I was pregnant with my third baby during the hottest summer on record. My doctor was predicting my son would be a big baby. Translation? I was huge and absolutely miserable.

On the morning of my due date, I roped my younger sister into being my "coach" and dragged my giant pregnant self out to run the hills on the dirt roads around our house.

As the summer sun blazed over us, I handed her my phone and told her it was time to make me do some sprint intervals. Up and down those hills I ran. I was waddling my way up in the world's most painfully awkward motion to what I hoped would be imminent labor.

I toiled on while my sister stifled her laughter at the sight of a swollen, huge pregnant woman "sprinting" until I couldn't make my legs move any longer. I crossed my fingers, ate some BLT pizza for dinner, and woke up around 3 a.m. to contractions.

I can't say for sure that my uphill sprinting was the ticket that led to my labor. But I'm convinced it helped speed things along.

Pregnant women who are desperate to start labor may be willing to try anything, including exercise. But is it safe to use exercise to try to induce labor? Here’s what you need to know.

How to induce labor with exercise

According to the Journal of Perinatal Education, among women in a research survey who tried to induce labor on their own, exercise was the top reported trigger. The survey also found that less than one-quarter of women admitted to trying to induce labor on their own. They generally reported walking, having sex, or using nipple stimulation to get the action started.

Newer studies have uncovered more benefits to exercising during pregnancy. A 2013 review of all the available studies found that regular "structured" exercise during pregnancy reduces the risk of a cesarean delivery. Even small amounts of moderate exercise helped significantly improve a woman's labor, according to the study's authors.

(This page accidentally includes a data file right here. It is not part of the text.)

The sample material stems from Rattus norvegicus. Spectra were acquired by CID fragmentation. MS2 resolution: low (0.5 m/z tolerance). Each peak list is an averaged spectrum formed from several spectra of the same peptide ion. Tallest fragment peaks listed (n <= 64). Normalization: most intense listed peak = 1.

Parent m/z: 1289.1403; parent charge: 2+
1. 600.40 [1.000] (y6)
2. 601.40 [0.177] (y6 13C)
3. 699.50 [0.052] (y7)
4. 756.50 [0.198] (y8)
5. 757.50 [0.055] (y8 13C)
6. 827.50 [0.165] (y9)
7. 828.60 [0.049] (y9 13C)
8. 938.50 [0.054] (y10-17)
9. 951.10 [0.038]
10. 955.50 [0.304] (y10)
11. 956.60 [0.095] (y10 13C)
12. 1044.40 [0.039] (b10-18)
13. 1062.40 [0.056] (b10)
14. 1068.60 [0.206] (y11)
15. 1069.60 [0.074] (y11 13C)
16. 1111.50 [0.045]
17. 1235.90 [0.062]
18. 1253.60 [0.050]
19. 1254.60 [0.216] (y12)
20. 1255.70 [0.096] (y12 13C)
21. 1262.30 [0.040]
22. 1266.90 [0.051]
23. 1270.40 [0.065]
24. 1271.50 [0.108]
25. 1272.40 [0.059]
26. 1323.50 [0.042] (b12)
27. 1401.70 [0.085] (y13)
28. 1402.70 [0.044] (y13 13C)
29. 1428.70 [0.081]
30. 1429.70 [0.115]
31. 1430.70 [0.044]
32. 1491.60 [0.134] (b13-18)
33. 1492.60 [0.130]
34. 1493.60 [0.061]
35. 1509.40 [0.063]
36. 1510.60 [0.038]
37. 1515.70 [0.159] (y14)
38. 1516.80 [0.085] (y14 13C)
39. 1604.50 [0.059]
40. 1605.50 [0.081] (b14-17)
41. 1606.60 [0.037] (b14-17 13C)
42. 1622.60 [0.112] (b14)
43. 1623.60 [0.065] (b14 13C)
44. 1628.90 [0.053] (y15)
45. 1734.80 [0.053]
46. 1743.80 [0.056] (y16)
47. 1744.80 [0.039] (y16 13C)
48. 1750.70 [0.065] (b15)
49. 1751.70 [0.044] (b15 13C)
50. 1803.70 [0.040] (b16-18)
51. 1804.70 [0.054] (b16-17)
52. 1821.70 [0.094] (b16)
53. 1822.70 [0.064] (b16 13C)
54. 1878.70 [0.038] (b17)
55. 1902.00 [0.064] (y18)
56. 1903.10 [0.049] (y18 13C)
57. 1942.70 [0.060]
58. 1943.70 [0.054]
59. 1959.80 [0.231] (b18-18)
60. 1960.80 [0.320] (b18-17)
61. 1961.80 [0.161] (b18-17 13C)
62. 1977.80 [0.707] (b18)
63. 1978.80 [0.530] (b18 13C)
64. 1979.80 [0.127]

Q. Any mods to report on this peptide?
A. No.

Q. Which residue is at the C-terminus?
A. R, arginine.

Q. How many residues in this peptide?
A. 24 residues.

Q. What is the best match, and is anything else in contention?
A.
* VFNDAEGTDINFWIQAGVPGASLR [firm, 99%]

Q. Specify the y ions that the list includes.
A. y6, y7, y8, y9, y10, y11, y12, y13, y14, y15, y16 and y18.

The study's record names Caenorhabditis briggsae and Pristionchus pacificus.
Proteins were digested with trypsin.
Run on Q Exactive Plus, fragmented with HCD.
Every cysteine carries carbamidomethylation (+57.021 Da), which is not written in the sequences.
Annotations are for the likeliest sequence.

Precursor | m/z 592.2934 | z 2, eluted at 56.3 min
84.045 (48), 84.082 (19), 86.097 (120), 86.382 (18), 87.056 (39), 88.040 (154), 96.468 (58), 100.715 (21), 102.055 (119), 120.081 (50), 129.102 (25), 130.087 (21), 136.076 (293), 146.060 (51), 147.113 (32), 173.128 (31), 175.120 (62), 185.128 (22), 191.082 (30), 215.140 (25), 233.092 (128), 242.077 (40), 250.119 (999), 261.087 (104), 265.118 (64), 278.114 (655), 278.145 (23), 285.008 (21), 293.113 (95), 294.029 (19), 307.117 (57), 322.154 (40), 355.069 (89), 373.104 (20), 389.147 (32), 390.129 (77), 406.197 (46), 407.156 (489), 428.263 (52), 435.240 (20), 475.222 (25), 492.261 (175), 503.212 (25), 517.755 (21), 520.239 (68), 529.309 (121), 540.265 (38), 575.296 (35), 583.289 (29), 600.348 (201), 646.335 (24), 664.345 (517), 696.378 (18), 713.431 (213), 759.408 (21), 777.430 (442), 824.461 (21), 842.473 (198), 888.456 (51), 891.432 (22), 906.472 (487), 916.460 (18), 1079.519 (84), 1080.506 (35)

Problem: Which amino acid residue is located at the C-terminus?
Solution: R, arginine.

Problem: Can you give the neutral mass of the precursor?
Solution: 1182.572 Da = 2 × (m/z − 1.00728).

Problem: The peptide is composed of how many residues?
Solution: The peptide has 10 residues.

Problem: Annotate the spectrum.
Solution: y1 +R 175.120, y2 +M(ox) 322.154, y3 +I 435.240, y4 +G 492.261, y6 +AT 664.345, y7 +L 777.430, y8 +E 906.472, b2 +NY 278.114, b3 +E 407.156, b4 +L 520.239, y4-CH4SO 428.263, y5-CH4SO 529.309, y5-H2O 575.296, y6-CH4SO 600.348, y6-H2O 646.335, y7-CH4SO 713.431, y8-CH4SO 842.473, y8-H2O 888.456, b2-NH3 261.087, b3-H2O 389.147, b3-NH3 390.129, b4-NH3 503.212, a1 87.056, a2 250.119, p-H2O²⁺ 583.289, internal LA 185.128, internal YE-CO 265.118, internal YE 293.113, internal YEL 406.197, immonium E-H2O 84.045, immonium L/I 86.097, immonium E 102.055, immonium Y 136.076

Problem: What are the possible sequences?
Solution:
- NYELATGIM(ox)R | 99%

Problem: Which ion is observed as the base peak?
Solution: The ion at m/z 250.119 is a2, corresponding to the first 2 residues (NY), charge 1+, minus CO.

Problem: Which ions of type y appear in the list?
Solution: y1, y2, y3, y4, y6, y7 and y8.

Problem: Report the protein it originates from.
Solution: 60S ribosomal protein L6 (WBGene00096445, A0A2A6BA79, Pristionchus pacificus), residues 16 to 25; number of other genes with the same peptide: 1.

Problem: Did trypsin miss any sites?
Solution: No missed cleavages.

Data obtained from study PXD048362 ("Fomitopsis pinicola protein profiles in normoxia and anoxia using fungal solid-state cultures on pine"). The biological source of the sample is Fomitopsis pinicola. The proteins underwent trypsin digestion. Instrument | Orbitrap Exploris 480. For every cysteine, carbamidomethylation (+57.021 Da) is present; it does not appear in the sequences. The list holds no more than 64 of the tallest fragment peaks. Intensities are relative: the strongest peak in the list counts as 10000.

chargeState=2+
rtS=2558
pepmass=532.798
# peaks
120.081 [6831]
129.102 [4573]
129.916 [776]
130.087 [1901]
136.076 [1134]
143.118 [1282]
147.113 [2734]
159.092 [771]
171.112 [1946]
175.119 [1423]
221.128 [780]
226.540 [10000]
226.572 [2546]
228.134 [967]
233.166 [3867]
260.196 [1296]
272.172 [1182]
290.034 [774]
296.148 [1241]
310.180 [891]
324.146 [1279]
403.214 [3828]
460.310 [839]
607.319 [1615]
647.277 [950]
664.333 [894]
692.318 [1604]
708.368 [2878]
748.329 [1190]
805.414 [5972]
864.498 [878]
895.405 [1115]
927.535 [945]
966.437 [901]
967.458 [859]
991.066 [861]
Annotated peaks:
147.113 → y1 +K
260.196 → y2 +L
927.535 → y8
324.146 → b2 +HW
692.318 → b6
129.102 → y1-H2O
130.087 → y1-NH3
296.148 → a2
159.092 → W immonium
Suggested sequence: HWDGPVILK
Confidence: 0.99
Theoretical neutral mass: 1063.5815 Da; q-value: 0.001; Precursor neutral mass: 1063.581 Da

Who shouldn't exercise to induce labor?

For most pregnant women, regular exercise during pregnancy is safe. It may reduce the risk of a cesarean delivery and lower the risk of preeclampsia and gestational diabetes. But exercise isn't safe for all pregnant women.

Avoid exercise during pregnancy if you:

  • are on prescribed bed rest
  • have any condition involving the placenta (including placenta previa)
  • have severely high or low amniotic fluid
  • have a history of premature labor or premature delivery
  • have preeclampsia
  • have pregnancy-induced hypertension (high blood pressure)
  • have an incompetent cervix

If your water has broken, let your doctor know.

Does exercise work to induce labor?

Is it really possible to induce labor with exercise? The answer is probably not.

A study published in the Internet Journal of Gynecology and Obstetrics found that there wasn’t any association between increased physical activity (and yes, that included sex) and going into labor.

While exercising regularly during pregnancy will give you the best possible start to having a complication-free labor and delivery, it won't necessarily put you into labor.

Next steps

It’s hard to say whether or not exercise can definitely induce labor. But in most cases, it won't hurt. Always talk to your doctor before trying to induce labor. Regular exercise during your pregnancy is associated with having a healthier pregnancy, labor, and delivery. If you're currently pregnant and not following a regular exercise routine, talk to your doctor about getting started. If you're already exercising, keep up the good work.